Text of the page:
A Serendipitous Review by Ellen Sue Spicer

When I visited Williamsport, PA in early December I had an opportunity to do two book signings. The first was for a First Fridays Celebration of the Arts at one of the five oldest bookstores in the country, Otto Bookstore, “a book lover’s paradise since 1841.” The second was at Freshlife, the largest independently owned natural products supermarket in Pennsylvania. I was in good company. Being in the town where I grew up gave me a chance to see friends, family, and neighbors even as I met new residents who were interested not only in breast cancer, but in the value of social critique for the betterment of our communities and society as a whole.

One such woman is Ellen Sue Spicer, a nutrition educator and freelance writer from Philadelphia who focuses on food and health and writes the blog Menupause. It happened that Ellen Sue used to live in Williamsport, was friends with Freshlife owner, Barb Jarmoska, and was in town for the weekend to attend the funeral of their mutual friend, Anna Baldwin. Anna had been a survivor of breast cancer for many years. When the cancer returned to claim her life, Anna spent her last days among friends and family at a warm hospice facility called The Gatehouse where, as it turned out, my mother had served as a volunteer coordinator and nurse until her retirement a few years ago. In fact, my mother was part of a group of singers who sang to Anna as she passed.

As all of the events and people came together, I was reminded again that coincidences really are the way things happen. And, maybe they’re not coincidences at all. Interesting words from a sociologist, I know. When Barb Jarmoska wrote “Mourning a Loss, Proclaiming a Message” in her daily newsletter to announce both Anna’s death and the coincidental event of my book signing, she said:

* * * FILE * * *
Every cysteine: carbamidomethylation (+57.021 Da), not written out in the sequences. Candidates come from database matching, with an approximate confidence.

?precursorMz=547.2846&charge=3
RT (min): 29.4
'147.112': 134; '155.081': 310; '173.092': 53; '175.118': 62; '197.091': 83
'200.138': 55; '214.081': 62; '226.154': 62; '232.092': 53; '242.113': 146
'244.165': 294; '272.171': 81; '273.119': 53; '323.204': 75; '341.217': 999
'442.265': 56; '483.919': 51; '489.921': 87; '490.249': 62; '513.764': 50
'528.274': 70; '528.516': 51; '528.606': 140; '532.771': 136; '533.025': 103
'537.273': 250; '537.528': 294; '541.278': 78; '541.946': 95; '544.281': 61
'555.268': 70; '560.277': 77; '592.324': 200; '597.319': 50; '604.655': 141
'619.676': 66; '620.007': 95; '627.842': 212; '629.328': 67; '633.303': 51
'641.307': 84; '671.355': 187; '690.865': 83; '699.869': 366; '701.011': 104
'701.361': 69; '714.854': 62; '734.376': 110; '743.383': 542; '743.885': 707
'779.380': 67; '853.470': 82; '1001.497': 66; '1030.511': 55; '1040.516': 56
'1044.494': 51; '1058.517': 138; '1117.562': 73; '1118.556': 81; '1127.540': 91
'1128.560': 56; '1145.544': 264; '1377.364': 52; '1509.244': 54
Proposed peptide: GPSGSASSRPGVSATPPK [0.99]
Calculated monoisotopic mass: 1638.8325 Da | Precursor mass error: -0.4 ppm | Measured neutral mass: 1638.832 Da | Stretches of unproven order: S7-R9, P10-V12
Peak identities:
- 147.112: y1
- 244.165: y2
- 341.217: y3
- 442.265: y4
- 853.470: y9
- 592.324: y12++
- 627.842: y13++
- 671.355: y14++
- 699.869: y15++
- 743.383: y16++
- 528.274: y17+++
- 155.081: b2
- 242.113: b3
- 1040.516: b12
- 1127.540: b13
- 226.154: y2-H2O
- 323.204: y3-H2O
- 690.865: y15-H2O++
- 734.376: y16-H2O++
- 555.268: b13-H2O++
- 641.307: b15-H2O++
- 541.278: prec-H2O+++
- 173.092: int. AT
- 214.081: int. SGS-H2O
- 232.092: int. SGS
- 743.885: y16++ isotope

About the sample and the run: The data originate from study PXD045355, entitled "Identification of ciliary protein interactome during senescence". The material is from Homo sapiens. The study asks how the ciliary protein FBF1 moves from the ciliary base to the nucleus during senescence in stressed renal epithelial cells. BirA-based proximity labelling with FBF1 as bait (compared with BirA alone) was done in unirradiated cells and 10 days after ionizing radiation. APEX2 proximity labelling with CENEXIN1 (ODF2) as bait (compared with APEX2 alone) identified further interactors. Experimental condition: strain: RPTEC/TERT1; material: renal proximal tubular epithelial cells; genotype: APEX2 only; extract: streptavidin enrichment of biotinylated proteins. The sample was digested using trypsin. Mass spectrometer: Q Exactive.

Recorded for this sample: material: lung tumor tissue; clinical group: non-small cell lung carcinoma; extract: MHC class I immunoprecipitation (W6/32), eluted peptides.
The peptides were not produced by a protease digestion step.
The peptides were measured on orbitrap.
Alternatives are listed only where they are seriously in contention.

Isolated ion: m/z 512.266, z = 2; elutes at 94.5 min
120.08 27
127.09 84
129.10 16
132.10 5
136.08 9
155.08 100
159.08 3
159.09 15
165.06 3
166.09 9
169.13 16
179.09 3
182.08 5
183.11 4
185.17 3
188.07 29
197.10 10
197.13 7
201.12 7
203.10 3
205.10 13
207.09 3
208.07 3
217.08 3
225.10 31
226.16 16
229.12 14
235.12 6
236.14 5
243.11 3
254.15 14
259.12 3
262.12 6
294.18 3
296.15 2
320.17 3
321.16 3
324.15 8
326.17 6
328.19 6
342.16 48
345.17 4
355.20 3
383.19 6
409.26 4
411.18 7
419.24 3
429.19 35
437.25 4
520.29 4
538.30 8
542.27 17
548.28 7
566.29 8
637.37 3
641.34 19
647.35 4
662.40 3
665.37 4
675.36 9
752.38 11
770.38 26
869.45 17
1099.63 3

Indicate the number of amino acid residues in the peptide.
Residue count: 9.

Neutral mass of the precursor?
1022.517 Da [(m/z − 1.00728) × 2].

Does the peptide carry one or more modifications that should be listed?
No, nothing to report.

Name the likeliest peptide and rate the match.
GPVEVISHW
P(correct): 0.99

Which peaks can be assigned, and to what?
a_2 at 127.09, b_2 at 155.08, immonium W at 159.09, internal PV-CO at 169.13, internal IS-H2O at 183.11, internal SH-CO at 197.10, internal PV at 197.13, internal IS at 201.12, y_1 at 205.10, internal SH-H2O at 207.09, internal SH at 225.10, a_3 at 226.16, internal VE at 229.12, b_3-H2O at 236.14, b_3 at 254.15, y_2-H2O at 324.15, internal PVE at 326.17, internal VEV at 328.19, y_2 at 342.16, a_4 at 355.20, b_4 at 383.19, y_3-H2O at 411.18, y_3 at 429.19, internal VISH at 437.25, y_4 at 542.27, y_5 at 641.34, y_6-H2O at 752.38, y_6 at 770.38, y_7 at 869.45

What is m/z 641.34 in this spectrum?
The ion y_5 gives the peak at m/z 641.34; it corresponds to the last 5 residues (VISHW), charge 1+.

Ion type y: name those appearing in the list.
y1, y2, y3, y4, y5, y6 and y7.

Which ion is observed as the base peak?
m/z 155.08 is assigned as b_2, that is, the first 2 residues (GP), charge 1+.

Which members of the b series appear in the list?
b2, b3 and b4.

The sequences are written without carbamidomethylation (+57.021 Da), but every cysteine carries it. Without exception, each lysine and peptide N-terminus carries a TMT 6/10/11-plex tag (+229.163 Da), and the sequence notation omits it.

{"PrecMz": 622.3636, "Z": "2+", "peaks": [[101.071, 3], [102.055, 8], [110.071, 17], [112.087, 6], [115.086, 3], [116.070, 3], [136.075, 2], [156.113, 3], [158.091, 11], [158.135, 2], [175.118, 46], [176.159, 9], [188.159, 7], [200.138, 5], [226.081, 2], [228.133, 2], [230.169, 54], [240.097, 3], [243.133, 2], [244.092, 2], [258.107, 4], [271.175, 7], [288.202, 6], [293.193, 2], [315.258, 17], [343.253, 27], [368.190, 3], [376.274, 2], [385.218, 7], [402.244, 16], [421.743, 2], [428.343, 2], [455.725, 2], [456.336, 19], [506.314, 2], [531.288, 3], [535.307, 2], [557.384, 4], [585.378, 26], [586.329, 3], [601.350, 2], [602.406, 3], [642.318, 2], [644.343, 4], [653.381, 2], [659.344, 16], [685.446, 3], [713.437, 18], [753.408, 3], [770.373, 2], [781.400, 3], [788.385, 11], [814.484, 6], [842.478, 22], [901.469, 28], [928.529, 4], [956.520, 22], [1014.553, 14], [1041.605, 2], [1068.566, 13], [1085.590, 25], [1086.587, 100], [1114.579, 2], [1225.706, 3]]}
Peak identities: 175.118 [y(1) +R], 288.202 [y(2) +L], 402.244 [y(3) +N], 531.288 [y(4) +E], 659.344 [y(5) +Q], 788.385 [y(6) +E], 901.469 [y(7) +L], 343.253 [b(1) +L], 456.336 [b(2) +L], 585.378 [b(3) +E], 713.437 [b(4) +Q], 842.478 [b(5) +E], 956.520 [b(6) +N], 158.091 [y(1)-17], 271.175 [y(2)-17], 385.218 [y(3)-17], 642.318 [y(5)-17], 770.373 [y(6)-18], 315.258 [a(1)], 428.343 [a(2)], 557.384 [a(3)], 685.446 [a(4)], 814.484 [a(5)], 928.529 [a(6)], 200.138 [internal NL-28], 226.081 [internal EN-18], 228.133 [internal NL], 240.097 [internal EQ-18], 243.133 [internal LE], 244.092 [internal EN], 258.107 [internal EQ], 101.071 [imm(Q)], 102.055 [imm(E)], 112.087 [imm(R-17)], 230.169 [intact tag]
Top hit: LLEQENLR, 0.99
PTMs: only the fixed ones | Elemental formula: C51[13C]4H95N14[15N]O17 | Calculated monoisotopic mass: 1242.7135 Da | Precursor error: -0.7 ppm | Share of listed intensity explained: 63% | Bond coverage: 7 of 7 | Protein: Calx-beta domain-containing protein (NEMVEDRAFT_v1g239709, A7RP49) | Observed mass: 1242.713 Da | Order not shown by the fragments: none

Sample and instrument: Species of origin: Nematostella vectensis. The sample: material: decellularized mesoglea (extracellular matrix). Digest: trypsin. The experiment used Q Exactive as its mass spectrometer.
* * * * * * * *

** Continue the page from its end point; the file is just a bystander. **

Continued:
“Saturday, December 4th, the universe has provided serendipity worth pondering…Two women who never met – but whose lives have, and will, touch many minds and hearts.”

I knew that day that something was brewing. There are just too many connections to overlook. I was reminded that there are many, many people who hold the high intention of compassionately and critically working toward the social good. I know that cancer, that “serial killer” that Sandra Steingraber describes, affects too many people and that our suffering from the disease can either distract and overwhelm, or it can move us toward greater clarity about what to do  – both for ourselves, and for our communities. I knew, and I know, that a critical mass is building that demands evidence-based understanding of this disease in addition to the passion it will take to act in accord with that understanding. I know that in 2011, the tide will turn.

As it turns out, Ellen Sue Spicer also happens to be the mother-in-law of my new editor at Oxford, Maura Roessner, who sent her Pink Ribbon Blues for review. Here is Ellen Sue’s review.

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"women urged to get screened because it might save their lives. But that’s only 1 possible outcome, and it’s the least likely one" @cragcrest cutt.ly/jei8WJr

“Pink Ribbon Blues”

Paperback includes a new Introduction on fundraising controversies and a color insert with images of, and reactions to, the pinking of breast cancer (2012).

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"Seeing clearly through the pink haze" Toronto Sun

*Sad face*: Being happy does not help you live longer" New Scientist

How should we address breast cancer when norms continually change? The Guardian

Your Fun 'No Bra Day' Photos Are Overshadowing Terminal Breast Cancer Patients Broadly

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NFL, Pink Ribbons Not Enough to Win over Women CNN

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Angelina Jolie and the 'Breast Cancer Gene' KCRW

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Amid Breast Cancer Month, Is there Pink Fatigue? NPR's All Things Considered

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Pink Ribbon Culture and Breast Cancer The Kojo Nnamdi Show

The Big Business of Breast Cancer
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Pink Inc. Has Many Starting to See Red The Sacramento Bee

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Komen Pink Ribbons Raise Green and Questions USA Today